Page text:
The Finishing Academy provides training for paint booth users looking to learn about paint booth airflow and filtration, maintaining a clean environment, reducing rework and selecting appropriate booth pressure levels. Whether you are a painter in a body shop or the manager of a military aircraft facility, the Finishing Academy draws on the industry-leading knowledge and experience of Global Finishing Solutions® (GFS) to help you improve the efficiency of your operation and quality of your finishes.
Automotive Refinish Training
Spray Booth Basics
Spray Booth Basics covers the fundamental function and design of a paint booth. In this module, we cover:
- What a spray booth is
- Why spray booths are used
- The advantages and disadvantages of different airflow styles
- Spray booth airflow theory, including balance, resistance and CFM
- How to determine paint booth efficiency
- The advantages and disadvantages of spray booth filtration methods
- How spray booths can be customized or enhanced to meet the needs of any application
How to Finish in the Money
How To Finish In The Money contains what we think is the definitive resource on preventing contamination in the body shop.
Information defining contamination sources and what to do about, with data gathered during site inspections and investigations of complaints of poor booth performance. Nearly every time, poor booth performance was, in reality, poor shop practices and including faulty preparation.
Diligent and constant attention to best practices and preparation invariably results in consistently cleaner, high-quality finishes coming out of your paint booth and body shop, while greatly-reducing rework.
Building the Perfect Shop
If you are planning an addition to a current facility or building a new facility, this guide is for you. It is designed to help you decide on:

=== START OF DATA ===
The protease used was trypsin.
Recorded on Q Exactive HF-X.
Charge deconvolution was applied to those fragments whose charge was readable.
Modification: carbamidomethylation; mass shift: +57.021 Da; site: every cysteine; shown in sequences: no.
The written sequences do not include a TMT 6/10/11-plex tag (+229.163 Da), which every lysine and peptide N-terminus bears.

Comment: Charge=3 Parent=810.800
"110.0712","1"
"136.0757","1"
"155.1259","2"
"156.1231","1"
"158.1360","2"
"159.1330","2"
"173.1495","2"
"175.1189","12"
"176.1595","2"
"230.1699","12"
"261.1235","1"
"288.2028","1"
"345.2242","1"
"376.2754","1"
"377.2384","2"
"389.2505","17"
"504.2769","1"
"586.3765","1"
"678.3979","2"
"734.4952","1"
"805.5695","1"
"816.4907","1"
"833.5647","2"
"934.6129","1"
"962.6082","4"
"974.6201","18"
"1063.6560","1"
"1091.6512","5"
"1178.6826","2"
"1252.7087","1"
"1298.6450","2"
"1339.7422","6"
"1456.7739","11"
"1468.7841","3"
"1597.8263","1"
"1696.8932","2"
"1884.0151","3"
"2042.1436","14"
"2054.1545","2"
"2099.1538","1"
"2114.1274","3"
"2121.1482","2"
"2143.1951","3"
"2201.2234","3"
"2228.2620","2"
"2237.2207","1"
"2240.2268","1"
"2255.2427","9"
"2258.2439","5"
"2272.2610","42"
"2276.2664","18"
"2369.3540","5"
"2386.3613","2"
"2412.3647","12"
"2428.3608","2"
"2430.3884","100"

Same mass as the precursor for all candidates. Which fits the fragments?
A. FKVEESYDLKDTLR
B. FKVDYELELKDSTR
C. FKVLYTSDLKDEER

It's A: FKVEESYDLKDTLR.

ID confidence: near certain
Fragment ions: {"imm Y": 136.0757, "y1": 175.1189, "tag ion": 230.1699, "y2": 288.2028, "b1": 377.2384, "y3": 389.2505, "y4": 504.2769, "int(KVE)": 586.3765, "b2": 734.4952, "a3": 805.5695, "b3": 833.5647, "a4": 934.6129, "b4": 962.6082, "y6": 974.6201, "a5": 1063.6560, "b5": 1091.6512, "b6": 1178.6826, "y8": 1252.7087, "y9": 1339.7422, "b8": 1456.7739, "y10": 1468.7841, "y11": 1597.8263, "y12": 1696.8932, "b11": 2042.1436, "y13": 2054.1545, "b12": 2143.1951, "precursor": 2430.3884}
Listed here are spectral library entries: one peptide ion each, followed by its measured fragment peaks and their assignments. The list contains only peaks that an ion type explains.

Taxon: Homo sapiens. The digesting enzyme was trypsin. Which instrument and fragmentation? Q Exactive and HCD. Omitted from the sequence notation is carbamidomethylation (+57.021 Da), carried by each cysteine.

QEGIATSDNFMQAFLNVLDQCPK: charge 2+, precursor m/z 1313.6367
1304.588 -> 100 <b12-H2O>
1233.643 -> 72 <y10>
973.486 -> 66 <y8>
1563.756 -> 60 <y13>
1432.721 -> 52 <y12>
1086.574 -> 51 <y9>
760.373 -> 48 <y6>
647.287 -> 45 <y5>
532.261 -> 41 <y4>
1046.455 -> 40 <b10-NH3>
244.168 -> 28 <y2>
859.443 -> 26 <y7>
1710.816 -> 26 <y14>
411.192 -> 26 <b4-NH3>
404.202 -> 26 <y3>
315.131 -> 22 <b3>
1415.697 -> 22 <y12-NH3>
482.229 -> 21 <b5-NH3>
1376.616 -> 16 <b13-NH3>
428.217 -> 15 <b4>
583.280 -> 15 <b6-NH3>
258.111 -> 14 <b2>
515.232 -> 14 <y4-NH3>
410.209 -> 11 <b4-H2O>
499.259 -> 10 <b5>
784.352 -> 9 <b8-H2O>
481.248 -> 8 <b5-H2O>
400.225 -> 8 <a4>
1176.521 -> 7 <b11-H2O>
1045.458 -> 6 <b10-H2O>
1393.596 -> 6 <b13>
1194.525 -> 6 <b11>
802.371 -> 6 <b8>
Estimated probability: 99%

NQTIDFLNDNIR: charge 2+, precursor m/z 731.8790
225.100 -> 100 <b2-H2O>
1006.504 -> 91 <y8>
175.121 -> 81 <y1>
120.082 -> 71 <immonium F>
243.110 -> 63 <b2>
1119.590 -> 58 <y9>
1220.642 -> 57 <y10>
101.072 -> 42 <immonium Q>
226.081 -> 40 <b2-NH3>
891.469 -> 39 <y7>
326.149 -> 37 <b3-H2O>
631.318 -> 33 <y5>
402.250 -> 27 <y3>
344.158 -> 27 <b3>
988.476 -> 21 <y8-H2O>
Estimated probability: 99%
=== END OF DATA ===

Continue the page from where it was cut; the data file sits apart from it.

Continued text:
- The right amount of space for your shop
- The best way to lay it out
- The right equipment
This is your tool to help set your collision shop up for success. Sample layouts, equipment lists, a planning grid and templates are all available for your use. We want to help you plan your shop right the first time, so you can realize the maximum profit and production from your investment.
Aerospace Finishing Training
Crossdraft vs. Downdraft
There is no disputing that the most critical element of a professional finishing program is the painters themselves. Their skill, touch and precision are often the difference between an ordinary paint job and an extraordinary paint job.
Even among the world’s best painters, there is still debate: Is crossdraft or downdraft the ideal airflow pattern in a aircraft paint booth?
It is not easy designing a paint booth for an airplane. The natural shape and function of a plane causes disruptions in airflow. When trucks and buses are painted in paint booths, they possess enough volume that they significantly affect the remaining volume of the booth. However, that is not the case with airplanes.
Inserts for Painting Aircraft
The use of inserts for painting fighter aircraft in the military has a long-established and proven record of success. It achieves all of the main objectives of a paint booth — protects against fires, contains the VOCs and provides the proper environment.
Inserts have been used in civil and military facilities. The U.S. Air Force has over 25 inserts and the painters know what paint finish quality means. Wherever inserts have been used, paint rework is decreased, giving painters control over the painting environment they need to do a professional job.
When compared with a paint barn, they feature clean, smooth and easily cleanable interior walls and surfaces, excellent lighting, controllable and laminar airflows, and reduced paint rework.
Much thought has been given to paint booth pressures. Usually this discussion centers on whether the booth is under a negative or positive pressure. Some discussions insist that the booth be held at a positive pressure relative to the outside so that dirt and debris cannot enter the painting chamber and soil the object being painted. This is a serious consideration in booth design and is generally solved by having very good seals on the doors and completely caulking the panels. Others insist the booth be at a negative pressure relative to the outside. This prevents emissions and VOCs from entering the room adjacent to the spraying chamber. Once again, having very good seals on the doors and caulking the panels help solve this problem.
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